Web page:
Parravicini established the Neonatal Comfort Care Program (NCCP) at Columbia University Medical Center in 2008 to address the complex medical and non-medical needs of infants affected by life-limiting or life-threatening conditions. Today, the NCCP connects families with medical professionals, speech pathologists, lactation consultants, child life specialists, psychologists and chaplains who work together to provide comfort, support and specialized medical care for babies and their families in a compassionate environment.

“I humbly accept [the Evangelium Vitae Medal] in the name of babies and families that I serve, and in the name of my great team here present as well,” Parravicini said in her remarks. “As I always say to parents when I meet them prenatally, my mission is to save your baby’s life, but no matter what, I am walking with your baby, you and your family. I will not abandon you, and I will make sure that we walk together towards your baby’s destiny.”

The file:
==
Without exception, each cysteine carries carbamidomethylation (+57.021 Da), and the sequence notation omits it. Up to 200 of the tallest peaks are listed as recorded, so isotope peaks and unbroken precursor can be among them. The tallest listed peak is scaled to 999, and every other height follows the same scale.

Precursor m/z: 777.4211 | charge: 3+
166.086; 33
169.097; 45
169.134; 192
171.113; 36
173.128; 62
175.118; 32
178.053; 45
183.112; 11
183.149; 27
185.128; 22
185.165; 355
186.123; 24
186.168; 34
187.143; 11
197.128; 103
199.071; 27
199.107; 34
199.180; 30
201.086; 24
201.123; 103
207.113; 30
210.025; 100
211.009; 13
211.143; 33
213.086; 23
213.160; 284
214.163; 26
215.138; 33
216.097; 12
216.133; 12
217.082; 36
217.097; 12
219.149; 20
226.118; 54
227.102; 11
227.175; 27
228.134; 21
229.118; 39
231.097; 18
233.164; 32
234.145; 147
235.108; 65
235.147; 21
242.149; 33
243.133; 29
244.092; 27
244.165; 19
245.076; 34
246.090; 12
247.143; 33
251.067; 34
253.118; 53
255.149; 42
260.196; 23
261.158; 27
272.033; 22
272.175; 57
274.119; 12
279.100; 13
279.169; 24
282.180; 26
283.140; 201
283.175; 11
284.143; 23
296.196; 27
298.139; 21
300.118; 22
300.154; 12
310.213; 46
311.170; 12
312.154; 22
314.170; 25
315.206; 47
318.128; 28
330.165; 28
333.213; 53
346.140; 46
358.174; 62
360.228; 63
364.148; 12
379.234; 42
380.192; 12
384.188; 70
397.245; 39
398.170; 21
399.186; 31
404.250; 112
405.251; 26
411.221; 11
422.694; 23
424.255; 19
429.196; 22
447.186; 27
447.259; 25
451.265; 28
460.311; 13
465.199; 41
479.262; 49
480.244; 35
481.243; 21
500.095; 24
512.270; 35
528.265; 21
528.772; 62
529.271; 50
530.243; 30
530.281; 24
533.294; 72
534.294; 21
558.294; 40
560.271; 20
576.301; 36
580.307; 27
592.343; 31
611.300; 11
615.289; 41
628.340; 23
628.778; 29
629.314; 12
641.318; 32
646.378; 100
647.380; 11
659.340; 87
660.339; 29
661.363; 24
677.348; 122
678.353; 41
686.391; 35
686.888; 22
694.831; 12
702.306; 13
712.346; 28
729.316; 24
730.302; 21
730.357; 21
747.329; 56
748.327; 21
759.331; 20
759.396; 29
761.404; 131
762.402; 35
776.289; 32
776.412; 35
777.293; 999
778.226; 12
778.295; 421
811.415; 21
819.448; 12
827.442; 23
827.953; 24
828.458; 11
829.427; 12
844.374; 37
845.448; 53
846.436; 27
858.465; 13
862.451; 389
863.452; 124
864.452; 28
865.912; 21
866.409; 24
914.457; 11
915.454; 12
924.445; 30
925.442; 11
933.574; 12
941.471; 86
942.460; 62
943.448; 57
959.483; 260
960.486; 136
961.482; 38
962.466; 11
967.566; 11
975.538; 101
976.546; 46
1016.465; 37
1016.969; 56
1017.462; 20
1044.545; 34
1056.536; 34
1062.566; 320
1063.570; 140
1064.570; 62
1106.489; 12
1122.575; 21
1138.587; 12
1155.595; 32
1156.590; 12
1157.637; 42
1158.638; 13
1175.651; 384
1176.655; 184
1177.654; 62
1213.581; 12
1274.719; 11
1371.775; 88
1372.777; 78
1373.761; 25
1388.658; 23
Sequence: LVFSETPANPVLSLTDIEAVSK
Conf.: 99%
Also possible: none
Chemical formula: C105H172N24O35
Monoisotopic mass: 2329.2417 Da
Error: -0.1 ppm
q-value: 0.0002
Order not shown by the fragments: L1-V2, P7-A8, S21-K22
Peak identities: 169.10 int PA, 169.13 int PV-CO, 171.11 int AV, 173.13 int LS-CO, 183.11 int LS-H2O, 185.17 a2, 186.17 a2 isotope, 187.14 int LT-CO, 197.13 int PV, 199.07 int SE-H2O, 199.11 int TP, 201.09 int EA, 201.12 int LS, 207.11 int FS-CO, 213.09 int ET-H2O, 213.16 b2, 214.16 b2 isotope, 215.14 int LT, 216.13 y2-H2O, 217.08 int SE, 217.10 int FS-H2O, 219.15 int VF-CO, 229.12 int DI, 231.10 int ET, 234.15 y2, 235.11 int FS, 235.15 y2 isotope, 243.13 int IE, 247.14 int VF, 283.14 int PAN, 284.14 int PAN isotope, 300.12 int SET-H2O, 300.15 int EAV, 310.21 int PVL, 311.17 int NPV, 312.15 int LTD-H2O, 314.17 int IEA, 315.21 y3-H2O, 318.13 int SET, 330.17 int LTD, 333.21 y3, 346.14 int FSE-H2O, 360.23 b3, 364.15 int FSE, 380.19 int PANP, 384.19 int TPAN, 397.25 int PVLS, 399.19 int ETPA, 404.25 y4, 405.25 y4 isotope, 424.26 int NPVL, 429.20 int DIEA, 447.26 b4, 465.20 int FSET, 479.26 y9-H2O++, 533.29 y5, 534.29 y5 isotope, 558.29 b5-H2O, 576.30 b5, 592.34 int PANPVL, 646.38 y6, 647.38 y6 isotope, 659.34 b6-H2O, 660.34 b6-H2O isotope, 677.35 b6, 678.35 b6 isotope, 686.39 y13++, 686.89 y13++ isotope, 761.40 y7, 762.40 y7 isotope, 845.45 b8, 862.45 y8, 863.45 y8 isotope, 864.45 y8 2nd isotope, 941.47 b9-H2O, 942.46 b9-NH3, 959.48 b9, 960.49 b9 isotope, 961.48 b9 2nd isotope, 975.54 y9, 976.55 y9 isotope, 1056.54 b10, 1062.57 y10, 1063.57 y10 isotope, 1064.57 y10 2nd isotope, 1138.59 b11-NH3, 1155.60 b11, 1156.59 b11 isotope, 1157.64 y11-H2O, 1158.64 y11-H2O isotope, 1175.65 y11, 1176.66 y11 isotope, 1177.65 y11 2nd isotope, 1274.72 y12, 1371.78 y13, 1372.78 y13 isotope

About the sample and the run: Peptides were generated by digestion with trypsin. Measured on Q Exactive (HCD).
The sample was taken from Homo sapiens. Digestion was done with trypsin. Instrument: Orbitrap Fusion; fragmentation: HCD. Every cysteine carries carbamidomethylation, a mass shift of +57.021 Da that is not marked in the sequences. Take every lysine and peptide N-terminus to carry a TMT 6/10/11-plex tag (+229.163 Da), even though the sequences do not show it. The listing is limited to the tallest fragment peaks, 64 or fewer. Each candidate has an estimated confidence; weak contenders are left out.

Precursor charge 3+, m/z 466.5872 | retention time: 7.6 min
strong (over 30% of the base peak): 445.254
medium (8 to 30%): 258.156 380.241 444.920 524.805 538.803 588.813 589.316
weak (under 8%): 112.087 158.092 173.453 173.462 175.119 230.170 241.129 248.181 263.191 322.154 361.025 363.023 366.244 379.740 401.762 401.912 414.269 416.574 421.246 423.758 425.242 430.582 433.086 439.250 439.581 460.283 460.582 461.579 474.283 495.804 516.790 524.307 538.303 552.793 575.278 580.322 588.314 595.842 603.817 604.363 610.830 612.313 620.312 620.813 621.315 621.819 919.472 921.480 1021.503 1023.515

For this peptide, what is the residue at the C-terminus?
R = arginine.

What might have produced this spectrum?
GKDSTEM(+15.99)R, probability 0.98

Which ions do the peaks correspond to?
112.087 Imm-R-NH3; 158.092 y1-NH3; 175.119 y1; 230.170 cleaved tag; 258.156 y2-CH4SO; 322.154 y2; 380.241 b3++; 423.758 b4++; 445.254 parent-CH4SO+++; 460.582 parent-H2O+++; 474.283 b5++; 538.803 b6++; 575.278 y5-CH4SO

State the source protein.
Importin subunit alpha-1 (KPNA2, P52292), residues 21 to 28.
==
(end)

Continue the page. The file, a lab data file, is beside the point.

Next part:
Prior to establishing the NCCP, Parravicini noted that there was no standard of care for babies who “may not live longer than a few minutes or a few hours after birth.” In such cases, mothers are often counseled to terminate their pregnancy through abortion. Parravicini was inspired to provide another option for the “significant number of parents who want to continue the pregnancy, desire to see their babies, to hold them and enjoy as much as possible their brief but precious lives.” The NCCP provides each child with an individualized plan to create “a safe and loving space for bonding, attachment, comfort and joy for them and their families.”